This Week’s Strangest Science News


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This Week’s Strangest Science News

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At Live Science, we delve into science news from around the world every day — and some of those stories can get a little weird. Here are some of the strangest science news articles from this week.

A new species of tardigrade (not shown here) was discovered in a parking lot in Japan.

A new species of tardigrade (not shown here) was discovered in a parking lot in Japan.

Credit: Shutterstock

Who doesn’t love tardigrades? These microscopic animals, also known as water bears, can survive just about anywhere on Earth, and a new species was recently discovered in a parking lot in Japan. [Read more about the even-weirder-than-usual tardigrades]

Majestic Denali stands roughly 20,000 feet (6,000 meters) tall and may hold up to 97 metric tons of human poop.

Majestic Denali stands roughly 20,000 feet (6,000 meters) tall and may hold up to 97 metric tons of human poop.

Credit: Shutterstock

Climbers in Alaska’s Denali National Park are facing stricter rules about disposing of their poop. New guidelines were recently introduced by the National Park Service to address the growing problem of human waste on Denali, estimated to be as much as 215,000 pounds. Climbers must now dispose of their poo at two designated areas — a ranger station or in a 14,000-foot-deep crevasse. [Read more about poop disposal on Denali]

A Nessus sphinx hawkmoth caterpillar (<i>Amphion floridensis</i>), munches on a wild grape leaf.

A Nessus sphinx hawkmoth caterpillar (Amphion floridensis), munches on a wild grape leaf.

Credit: Jayne Yack

Scientists investigated how certain types of caterpillars could make a range of unusual sounds — including whistles, pops, clicks, and buzzing. The researchers analyzed caterpillar-produced sound waves, and found that the insects made noise by forcing air through a small internal structure, like a teakettle producing a whistle. [Read more about the caterpillar communication]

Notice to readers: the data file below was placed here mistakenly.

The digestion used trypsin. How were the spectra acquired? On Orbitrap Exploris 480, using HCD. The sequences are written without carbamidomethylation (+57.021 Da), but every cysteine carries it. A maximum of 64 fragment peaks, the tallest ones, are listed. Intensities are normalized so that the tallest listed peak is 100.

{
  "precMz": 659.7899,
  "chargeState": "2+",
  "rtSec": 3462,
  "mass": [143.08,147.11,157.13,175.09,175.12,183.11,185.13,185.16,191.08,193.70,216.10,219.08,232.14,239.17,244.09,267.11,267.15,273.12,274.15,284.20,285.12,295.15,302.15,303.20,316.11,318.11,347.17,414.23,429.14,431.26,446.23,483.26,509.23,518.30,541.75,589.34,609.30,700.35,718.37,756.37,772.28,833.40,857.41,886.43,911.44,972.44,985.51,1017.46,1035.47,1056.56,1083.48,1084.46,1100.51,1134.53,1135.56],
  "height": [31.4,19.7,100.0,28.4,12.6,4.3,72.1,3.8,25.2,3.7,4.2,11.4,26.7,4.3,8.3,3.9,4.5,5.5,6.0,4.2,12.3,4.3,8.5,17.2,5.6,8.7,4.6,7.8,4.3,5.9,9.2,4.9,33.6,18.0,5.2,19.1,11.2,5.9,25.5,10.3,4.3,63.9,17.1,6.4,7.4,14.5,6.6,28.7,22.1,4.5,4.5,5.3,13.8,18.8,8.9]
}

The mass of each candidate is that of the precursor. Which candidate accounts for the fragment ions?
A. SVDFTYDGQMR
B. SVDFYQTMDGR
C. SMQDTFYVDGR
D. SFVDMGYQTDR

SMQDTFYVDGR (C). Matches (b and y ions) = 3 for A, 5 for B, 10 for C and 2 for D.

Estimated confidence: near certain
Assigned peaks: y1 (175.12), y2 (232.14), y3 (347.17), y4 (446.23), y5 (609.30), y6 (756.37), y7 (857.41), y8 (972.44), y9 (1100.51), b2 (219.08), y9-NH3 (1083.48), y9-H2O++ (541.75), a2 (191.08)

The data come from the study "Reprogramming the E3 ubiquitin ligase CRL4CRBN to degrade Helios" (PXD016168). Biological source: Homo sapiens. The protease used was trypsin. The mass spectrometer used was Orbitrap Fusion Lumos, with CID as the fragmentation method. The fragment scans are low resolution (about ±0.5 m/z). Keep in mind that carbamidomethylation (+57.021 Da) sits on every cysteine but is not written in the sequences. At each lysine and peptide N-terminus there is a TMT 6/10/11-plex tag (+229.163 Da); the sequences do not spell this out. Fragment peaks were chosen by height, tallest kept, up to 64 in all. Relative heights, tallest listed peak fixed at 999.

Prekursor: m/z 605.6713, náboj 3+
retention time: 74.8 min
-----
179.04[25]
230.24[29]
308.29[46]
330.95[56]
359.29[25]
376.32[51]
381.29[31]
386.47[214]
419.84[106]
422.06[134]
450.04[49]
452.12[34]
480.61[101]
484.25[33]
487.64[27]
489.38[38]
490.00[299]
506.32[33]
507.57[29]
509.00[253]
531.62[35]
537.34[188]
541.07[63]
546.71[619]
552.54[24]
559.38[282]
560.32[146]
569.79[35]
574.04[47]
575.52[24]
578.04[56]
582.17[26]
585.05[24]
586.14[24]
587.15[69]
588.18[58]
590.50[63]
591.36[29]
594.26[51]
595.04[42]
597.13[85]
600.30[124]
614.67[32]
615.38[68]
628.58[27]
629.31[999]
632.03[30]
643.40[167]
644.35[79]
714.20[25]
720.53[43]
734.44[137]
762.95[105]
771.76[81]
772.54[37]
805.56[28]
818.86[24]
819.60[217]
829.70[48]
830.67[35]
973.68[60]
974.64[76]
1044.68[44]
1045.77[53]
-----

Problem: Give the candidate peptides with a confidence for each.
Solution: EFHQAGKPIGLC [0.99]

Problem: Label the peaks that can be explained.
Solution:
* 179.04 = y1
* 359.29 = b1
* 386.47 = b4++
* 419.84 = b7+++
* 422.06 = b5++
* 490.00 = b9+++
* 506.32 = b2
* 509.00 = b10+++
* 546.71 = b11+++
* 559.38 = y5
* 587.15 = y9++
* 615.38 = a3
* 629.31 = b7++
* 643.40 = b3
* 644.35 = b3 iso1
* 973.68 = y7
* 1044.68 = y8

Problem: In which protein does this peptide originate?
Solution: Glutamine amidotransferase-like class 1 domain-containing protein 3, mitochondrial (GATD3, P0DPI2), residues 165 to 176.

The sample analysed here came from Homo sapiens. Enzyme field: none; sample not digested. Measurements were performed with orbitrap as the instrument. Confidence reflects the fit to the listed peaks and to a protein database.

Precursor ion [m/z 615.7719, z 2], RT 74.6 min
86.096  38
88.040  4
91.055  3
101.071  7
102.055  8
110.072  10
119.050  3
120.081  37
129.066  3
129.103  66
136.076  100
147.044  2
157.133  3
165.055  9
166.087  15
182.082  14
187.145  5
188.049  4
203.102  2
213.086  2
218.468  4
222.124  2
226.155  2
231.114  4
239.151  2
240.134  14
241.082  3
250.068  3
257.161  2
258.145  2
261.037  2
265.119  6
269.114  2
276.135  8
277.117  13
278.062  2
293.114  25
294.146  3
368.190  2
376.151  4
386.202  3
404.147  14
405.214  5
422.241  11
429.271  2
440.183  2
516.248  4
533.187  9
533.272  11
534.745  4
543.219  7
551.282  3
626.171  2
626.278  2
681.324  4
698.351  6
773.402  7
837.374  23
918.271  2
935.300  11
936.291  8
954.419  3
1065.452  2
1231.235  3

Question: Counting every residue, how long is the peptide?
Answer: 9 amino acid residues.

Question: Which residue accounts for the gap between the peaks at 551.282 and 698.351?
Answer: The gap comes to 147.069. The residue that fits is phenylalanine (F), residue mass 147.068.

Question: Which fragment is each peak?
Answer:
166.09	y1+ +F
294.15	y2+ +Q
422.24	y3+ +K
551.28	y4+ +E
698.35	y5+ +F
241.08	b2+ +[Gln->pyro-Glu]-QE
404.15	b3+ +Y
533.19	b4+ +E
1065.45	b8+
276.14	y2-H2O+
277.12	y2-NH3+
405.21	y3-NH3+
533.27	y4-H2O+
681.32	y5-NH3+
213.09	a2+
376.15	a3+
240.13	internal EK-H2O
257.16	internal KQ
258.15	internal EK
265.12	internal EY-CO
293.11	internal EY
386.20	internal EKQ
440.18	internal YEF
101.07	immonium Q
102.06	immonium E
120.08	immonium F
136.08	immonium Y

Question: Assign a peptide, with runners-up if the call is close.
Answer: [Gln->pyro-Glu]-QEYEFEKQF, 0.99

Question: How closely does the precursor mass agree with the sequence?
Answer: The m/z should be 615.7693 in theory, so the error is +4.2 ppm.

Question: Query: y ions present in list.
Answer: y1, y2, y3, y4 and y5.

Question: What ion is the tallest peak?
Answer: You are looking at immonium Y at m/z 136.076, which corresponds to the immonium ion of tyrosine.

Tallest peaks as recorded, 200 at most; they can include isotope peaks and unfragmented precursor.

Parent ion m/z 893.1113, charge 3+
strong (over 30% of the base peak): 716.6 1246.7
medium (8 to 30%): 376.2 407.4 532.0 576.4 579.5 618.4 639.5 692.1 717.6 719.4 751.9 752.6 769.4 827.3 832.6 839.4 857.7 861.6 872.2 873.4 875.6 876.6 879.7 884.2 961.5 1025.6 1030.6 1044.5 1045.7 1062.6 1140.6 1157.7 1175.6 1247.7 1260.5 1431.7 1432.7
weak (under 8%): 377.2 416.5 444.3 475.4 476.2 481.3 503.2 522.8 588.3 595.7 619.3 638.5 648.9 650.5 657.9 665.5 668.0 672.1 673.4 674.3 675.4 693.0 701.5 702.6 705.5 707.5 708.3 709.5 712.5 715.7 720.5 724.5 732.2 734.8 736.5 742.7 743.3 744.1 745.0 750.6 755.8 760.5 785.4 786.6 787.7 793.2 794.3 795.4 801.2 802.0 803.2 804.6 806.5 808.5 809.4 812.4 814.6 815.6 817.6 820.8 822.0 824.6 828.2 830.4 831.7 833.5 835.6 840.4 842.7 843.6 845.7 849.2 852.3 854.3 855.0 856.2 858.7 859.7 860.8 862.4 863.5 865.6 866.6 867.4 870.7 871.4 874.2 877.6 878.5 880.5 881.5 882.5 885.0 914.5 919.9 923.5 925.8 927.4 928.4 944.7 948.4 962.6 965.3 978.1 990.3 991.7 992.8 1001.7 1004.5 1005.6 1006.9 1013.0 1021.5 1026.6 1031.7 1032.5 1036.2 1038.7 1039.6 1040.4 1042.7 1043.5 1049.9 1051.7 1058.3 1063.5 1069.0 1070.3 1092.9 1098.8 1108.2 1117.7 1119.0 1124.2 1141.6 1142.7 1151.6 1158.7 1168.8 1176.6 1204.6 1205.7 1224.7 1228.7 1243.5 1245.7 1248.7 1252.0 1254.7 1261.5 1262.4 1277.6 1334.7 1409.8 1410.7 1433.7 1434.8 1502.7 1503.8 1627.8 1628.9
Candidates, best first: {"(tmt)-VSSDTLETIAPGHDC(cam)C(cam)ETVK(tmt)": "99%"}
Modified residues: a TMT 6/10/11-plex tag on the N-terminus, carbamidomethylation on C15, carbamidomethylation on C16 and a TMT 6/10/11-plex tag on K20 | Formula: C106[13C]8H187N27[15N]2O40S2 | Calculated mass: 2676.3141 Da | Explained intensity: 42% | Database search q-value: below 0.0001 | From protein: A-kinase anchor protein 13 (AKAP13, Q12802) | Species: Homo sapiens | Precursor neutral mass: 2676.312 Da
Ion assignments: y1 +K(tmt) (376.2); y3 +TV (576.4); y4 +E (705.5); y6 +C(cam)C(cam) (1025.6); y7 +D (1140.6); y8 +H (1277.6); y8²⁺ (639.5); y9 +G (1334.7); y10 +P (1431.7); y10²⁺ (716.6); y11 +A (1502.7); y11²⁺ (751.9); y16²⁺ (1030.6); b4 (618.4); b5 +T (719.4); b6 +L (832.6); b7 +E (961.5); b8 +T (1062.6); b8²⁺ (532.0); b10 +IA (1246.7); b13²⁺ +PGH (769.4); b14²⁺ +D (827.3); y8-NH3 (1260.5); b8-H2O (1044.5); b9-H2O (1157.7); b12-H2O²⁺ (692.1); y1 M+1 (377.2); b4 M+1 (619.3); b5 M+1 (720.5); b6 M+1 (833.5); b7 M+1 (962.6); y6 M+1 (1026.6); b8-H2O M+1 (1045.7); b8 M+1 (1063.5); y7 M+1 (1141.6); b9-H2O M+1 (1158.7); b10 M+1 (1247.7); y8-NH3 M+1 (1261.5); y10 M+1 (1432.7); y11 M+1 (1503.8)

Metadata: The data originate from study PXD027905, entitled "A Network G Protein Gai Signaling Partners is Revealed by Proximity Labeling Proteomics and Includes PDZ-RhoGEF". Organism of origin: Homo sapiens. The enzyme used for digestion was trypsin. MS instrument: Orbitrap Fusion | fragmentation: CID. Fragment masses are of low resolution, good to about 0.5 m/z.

An unusual white ring in the front of a woman's eyeball was the result of a rare condition. Above, an image of the patient's eye showing the ring around the edge of the cornea.

An unusual white ring in the front of a woman’s eyeball was the result of a rare condition. Above, an image of the patient’s eye showing the ring around the edge of the cornea.

Credit: The New England Journal of Medicine ©2018.

An unusual autoimmune condition produced a strange effect in a woman’s eye, generating a white circle in her cornea. [Read more about the eerie eye ring]

A male, yellow Northern cardinal perching on a branch in Mexico, Baja California.

A male, yellow Northern cardinal perching on a branch in Mexico, Baja California.

Credit: Hal Beral/Getty

The appearance of an extremely rare yellow cardinal in Alabama attracted birdwatchers eager to catch a glimpse of the unusual golden bird. Its sunny feathers are likely the result of a genetic mutation that impedes its ability to generate the chemical reactions that produce red hues. [Read more about the yellow cardinal]

Want more weird science news and discoveries? Check out these and other “Strange News” stories on Live Science!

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